I truly believe sometimes that no matter what we as Muslims do there will be always those that hate us for whatever reason seems to take their fancy. By “hammering” into everyone’s head the claim that Muslims do this or do not do that particular thing the propagandists of hate only alienate themselves from Muslims and Muslims from them. For as long as they persist in giving life on the internet to the lie that Muslims never condemn I shall carry on writing posts that show the world what disingenuous hypocrites they really are.

    I really think we need to show by the clarity of our own thinking that there is a better way.

    Finally, search my old Blogspot blog (it should appear after about three reloads!) under the word Bali, which means a lot to us here in Australia. I knew people who were there, though only very indirectly anyone who was killed. A colleague of mine, Russell Darnley, was there helping to sort out the dead and wounded:

    When someone suggested bombing Mecca as an appropriate response to Bali, Russell jumped down the guy’s throat very rapidly on such grounds as: 1) he showed complete ignorance of Islam in general and Indonesian Islam in particular; 2) it is a fact that Muslim charitable organisations and Muslim individuals were second-to-none in trying to help the victims of the atrocity; 3) adopting the mindset of terrorists ourselves is pure tragic folly. I base all that on quite a few talks I had with Russell.

    Russell later was awarded one of our highest national honours, the Order of Australia Medal, for what he did in Bali: “Russell Darnley, Sydney-based director of Asian Field Study Centres, heard the blast from 26 kilometres away. For his tireless work, using his language skills to help around the hospitals, locating the wounded and assisting in the morgue, he receives the OAM.”

    Let’s all keep thinking.

    Thanks again for your interest.

    Two hours later

    Good luck with those Blogspot links; glad I searched when I did as Blog/ger/spot is down — again!

     
  2. Kevin

    November 9, 2006 at 2:12 pm

    I wish I could agree with you. There are no doubt millions upon millions of good people who are muslim. Sadly, they are mostly silenced by fear from stopping the fundamentalists from taking over. I am in complete disagreement that the cancer of fundamentalism in Islam can be extracted peacefully. I hope I’m wrong, because my country has just begun to bow out of the fight ungracefully. I fear we will be compared to Neville Chaimberlain in trusting such a pernicious enemy. We are even worse than Chamberlain, because these people (like Amadinejihad) are telling us EXACTLY what they are going to do (destroy Israel, and death to America, etc.). It seems wrong not to take their words at face value.

    Remember, not all muslims are militant jihadists, but neither were all Germans Nazis. Quite a few million people died anyway. If peaceful muslims can’t reign in their aggressive brethren, it will take a much deadlier war for us to do it. I hope they can, I just doubt it. America did it’s part yesterday to allow them a few more years to make nukes and build up supporters. I’m thoroughly disappointed 😦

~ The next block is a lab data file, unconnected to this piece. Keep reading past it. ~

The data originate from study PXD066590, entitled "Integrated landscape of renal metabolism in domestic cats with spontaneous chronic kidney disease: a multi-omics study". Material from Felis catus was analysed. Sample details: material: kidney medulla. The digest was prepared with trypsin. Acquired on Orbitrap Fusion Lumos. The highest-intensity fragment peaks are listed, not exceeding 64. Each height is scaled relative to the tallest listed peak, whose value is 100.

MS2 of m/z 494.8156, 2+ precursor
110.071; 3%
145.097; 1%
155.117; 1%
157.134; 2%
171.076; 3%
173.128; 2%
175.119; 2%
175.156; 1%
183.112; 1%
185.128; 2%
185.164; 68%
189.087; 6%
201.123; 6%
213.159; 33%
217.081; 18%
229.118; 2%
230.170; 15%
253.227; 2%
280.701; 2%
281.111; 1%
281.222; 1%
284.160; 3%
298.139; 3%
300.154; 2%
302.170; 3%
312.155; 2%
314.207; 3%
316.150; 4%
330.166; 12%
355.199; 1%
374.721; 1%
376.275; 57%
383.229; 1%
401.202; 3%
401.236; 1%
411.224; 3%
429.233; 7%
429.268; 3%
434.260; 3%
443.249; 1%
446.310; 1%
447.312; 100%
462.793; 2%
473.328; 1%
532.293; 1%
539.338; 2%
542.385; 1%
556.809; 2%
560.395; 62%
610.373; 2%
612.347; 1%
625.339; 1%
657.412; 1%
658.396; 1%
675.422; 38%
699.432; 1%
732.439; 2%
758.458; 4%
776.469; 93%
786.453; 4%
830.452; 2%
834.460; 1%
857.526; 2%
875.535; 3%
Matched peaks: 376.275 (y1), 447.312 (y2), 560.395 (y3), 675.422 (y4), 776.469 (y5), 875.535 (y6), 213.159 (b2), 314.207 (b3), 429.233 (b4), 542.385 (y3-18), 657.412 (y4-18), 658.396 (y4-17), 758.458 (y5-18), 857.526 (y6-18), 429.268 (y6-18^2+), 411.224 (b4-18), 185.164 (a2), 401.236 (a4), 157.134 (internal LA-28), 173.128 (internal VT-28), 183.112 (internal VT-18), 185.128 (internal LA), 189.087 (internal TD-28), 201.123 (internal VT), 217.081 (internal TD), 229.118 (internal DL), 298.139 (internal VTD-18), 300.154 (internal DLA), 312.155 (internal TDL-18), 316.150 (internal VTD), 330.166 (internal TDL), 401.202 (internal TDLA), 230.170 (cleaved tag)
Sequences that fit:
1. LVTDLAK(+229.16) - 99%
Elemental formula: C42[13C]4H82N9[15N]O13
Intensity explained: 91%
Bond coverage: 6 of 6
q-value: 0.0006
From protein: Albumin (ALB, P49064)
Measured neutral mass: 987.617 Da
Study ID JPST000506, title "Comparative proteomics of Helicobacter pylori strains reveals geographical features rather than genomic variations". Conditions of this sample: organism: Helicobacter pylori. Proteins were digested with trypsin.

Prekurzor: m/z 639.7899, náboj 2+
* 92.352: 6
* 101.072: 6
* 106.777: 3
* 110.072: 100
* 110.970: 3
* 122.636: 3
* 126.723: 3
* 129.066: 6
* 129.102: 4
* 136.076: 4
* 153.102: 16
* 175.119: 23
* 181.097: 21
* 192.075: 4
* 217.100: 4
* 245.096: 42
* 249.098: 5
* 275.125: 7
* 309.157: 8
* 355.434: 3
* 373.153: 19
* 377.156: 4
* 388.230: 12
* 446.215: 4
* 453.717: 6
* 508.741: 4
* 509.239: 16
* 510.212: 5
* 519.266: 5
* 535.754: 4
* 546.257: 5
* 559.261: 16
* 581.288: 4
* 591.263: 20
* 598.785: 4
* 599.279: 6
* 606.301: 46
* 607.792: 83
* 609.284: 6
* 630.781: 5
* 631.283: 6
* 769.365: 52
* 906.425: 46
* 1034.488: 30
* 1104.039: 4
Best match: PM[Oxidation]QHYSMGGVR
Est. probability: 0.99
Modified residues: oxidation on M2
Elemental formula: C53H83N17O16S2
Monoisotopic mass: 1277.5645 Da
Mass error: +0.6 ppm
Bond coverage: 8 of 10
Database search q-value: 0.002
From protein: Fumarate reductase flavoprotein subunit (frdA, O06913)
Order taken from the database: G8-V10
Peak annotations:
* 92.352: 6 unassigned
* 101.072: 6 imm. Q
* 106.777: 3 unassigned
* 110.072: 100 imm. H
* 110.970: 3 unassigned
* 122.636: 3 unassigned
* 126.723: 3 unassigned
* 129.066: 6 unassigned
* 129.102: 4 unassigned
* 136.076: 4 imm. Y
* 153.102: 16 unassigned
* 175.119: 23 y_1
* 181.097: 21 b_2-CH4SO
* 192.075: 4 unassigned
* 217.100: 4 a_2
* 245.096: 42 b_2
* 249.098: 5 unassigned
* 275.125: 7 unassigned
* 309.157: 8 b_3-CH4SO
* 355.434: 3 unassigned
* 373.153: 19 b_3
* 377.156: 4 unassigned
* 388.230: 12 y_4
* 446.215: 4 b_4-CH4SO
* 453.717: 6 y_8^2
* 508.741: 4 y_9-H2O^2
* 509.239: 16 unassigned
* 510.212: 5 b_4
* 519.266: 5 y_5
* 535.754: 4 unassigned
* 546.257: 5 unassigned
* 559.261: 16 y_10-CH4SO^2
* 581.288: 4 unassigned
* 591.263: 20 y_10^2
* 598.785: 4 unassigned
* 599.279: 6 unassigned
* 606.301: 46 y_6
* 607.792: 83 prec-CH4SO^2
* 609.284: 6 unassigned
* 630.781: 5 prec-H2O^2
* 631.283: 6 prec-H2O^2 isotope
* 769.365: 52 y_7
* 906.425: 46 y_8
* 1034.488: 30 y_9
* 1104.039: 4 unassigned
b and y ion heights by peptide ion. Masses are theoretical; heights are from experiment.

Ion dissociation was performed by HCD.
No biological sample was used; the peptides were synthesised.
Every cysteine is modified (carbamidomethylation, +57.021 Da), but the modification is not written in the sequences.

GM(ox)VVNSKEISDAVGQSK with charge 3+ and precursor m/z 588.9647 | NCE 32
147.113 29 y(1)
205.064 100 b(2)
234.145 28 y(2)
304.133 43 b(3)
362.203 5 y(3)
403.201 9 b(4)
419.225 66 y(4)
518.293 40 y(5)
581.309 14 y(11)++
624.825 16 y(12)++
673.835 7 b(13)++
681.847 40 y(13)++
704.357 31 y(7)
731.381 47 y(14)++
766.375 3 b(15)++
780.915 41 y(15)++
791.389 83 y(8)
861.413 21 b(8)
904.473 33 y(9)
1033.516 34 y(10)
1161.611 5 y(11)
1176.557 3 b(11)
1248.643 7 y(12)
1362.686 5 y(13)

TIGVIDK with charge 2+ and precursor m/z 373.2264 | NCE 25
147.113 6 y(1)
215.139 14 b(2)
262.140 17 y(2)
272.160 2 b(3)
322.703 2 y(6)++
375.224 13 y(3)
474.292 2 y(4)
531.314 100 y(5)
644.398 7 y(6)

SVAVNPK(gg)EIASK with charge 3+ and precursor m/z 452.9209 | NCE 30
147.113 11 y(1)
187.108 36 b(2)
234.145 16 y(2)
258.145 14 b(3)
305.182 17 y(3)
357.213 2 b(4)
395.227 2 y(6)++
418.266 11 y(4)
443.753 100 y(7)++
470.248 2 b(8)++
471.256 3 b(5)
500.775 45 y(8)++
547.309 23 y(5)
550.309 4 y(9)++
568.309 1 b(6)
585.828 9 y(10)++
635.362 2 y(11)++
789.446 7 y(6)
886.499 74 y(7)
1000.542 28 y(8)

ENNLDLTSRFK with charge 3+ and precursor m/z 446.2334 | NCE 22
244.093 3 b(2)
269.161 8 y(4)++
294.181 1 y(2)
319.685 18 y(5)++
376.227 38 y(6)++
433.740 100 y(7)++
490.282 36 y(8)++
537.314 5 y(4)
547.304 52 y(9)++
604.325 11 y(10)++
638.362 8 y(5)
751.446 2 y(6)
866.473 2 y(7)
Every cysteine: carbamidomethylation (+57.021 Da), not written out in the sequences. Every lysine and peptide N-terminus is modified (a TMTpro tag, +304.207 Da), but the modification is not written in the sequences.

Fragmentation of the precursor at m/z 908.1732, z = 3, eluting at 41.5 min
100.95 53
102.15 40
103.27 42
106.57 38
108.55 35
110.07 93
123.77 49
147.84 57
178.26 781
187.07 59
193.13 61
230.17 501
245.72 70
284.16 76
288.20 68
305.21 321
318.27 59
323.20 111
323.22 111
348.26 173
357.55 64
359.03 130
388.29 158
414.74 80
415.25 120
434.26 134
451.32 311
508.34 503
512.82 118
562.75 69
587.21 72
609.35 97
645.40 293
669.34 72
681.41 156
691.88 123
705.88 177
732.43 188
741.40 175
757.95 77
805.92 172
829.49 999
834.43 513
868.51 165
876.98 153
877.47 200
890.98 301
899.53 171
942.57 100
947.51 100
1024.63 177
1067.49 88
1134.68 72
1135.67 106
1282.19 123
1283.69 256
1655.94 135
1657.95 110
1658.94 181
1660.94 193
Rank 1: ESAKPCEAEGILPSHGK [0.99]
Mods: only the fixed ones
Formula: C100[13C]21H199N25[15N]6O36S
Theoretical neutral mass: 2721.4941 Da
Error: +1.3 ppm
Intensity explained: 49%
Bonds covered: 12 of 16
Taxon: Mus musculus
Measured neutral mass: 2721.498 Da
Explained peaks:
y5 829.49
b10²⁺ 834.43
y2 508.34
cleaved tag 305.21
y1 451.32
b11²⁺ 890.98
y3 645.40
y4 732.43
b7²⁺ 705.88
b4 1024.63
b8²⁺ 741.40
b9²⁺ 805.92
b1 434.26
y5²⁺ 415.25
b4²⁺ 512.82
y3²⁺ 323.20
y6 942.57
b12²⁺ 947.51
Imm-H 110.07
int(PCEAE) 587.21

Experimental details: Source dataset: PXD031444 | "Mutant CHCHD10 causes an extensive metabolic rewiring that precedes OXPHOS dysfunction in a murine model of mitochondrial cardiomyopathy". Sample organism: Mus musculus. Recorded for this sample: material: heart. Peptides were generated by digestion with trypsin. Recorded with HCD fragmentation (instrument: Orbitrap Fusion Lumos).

adopting the mindset of terrorists ourselves is pure tragic folly. I base all that on quite a few talks I had with Russell.

    Tell that to the Germans and the Japanese. Sure, we didn’t exactly adopt the mindset of terrorists, but we did adopt the brutality of the enemy, as you must do to win a war. Otherwise, you end up with wars like Afghanistan, Iraq, and Vietnam, where no one ever gets disgusted enough with the horror to stop the war.

    I’m sick of talking about this. America is going to suck for at least two years, and it’s quite depressing. I hope you and your country fair better.

     
  3. ninglun

    November 9, 2006 at 2:29 pm

    I guess we have to leave it at that, but I am glad we expressed our ideas freely and politely. Let’s hope that together your President and the new Congress work towards a good outcome. Now that the Democrats are no longer on the sidelines it could turn out better than you fear; more constructive anyway.

     
  4. Kevin

    November 9, 2006 at 3:15 pm

    I had no idea that the queen held any sway whatsoever in Australia and Canada. I thought she was just a figurehead that went on your coins 🙂 Also, can I apply to be the Governor General of Australia? He makes $365k a year. I could eke out a modest living on that 🙂

     
  5. ninglun

    November 9, 2006 at 5:49 pm

    You’d be better off starting your own Microsoft or Google 😉 — http://www.australianpolitics.com/democracy/terms/constitutional-monarchy.shtml explains the Queen’s/G-G’s powers clearly, but is a bit out of date as the current G-G is Major General Jeffery. If you want to apply for the job this is his site; mind you it is John Howard who chooses in practice.